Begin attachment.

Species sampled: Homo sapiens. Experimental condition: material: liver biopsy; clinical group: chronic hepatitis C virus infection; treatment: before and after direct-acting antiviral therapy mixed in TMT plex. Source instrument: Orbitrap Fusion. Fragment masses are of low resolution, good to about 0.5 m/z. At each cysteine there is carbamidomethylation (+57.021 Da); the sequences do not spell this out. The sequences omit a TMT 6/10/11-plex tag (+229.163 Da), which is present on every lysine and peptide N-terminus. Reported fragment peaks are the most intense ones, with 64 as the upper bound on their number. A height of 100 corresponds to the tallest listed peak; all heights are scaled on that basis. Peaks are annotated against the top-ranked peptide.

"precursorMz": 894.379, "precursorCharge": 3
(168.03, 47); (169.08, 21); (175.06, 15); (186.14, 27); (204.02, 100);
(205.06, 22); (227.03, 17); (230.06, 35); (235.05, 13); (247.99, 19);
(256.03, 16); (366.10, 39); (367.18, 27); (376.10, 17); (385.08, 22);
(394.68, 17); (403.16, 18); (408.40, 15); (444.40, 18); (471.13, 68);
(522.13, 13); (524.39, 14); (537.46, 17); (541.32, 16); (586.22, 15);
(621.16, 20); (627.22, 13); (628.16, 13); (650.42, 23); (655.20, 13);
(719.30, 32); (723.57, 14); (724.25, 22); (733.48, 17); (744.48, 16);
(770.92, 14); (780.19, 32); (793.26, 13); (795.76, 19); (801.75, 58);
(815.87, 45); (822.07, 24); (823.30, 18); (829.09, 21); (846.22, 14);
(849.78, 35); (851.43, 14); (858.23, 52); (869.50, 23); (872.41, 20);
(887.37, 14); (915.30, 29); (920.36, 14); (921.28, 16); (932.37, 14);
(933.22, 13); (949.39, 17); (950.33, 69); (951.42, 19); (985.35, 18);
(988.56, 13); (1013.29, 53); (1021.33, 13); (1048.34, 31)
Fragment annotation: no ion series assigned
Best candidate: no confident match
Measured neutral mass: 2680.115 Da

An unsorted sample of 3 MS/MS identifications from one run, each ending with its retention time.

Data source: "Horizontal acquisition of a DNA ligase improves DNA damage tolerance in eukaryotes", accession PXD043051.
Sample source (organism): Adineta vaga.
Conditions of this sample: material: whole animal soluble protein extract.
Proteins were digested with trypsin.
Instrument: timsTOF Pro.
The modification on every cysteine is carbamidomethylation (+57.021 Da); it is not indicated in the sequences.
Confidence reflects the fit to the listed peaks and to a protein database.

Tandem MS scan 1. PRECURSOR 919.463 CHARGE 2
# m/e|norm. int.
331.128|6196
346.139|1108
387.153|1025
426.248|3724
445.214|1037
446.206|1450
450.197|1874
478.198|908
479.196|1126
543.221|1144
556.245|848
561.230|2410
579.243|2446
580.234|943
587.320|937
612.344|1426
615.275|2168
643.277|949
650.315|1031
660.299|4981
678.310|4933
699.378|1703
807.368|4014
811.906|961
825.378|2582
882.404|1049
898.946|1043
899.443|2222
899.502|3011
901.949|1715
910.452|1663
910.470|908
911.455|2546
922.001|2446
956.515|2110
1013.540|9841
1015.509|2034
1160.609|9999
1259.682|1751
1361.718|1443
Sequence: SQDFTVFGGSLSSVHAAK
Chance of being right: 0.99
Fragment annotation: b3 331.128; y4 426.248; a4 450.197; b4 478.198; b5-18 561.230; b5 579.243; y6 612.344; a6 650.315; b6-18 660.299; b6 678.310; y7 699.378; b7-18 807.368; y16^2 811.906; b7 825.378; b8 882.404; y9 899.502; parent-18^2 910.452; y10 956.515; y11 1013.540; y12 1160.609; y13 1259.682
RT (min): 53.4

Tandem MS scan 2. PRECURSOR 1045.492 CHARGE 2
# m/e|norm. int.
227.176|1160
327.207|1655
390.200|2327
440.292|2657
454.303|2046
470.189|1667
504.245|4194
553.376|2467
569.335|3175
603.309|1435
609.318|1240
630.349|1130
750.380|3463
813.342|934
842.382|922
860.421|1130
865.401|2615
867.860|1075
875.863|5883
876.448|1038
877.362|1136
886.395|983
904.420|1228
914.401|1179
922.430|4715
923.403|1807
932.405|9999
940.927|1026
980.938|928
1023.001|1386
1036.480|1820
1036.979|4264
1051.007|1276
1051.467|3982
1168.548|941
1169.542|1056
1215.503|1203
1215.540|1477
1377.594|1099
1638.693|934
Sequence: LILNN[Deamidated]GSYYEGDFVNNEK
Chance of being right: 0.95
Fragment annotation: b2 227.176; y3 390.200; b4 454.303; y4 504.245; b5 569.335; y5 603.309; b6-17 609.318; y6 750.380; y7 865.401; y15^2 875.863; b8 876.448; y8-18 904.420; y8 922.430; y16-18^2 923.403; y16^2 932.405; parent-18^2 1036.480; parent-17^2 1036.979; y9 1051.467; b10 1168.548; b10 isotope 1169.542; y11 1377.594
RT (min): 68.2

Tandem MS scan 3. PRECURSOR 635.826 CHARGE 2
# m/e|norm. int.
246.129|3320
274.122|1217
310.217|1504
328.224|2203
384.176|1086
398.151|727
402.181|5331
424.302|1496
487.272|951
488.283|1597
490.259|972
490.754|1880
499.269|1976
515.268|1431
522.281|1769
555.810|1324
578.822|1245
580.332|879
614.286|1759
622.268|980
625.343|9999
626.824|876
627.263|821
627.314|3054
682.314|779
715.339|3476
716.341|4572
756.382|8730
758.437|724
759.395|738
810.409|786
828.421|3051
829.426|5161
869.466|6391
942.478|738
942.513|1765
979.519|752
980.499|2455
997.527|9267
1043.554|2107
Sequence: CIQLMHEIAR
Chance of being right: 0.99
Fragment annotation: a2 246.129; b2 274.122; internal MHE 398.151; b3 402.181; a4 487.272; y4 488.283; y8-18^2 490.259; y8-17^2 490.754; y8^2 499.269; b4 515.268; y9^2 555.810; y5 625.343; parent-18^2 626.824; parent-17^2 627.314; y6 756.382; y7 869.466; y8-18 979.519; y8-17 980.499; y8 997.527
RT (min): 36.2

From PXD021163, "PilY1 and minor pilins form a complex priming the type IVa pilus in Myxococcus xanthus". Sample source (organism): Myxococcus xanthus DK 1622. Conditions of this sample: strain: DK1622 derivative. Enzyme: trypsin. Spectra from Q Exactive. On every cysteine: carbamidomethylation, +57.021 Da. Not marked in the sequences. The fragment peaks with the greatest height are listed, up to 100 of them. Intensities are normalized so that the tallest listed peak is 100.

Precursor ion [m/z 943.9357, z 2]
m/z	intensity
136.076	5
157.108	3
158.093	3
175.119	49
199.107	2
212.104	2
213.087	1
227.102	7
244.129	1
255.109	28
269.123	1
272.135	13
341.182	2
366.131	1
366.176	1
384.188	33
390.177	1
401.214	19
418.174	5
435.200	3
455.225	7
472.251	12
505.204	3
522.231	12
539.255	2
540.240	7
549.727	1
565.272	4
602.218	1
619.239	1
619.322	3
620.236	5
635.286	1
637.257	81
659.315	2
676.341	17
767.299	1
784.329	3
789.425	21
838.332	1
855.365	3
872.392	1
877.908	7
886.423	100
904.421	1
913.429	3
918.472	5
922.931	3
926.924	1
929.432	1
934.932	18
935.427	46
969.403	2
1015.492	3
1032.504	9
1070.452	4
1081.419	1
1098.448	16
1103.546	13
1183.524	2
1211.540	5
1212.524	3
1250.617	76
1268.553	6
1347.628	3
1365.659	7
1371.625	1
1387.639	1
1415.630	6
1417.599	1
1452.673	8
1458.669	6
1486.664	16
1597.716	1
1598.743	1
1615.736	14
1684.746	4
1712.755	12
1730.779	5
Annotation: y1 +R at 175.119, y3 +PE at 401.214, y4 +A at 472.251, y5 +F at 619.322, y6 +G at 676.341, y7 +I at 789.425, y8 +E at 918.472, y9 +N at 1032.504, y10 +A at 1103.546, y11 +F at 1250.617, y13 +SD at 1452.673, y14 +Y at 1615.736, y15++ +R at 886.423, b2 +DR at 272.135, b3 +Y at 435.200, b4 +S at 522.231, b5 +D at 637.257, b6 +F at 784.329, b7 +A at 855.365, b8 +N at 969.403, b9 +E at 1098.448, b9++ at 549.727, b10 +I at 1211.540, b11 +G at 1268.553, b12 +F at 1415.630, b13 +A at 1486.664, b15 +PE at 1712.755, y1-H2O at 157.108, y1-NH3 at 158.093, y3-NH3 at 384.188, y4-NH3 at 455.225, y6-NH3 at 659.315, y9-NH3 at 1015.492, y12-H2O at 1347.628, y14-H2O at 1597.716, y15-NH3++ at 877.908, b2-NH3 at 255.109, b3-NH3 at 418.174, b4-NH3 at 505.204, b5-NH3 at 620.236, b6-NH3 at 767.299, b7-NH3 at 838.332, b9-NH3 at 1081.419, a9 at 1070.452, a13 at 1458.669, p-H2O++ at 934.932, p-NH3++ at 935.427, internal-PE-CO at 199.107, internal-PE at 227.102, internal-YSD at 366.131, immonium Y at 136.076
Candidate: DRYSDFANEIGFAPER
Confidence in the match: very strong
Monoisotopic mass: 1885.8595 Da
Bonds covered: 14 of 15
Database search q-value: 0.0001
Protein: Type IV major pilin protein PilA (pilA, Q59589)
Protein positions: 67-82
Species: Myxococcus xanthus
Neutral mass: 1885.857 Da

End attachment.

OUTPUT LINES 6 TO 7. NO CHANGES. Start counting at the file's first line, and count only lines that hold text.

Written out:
(394.68, 17); (403.16, 18); (408.40, 15); (444.40, 18); (471.13, 68);
(522.13, 13); (524.39, 14); (537.46, 17); (541.32, 16); (586.22, 15);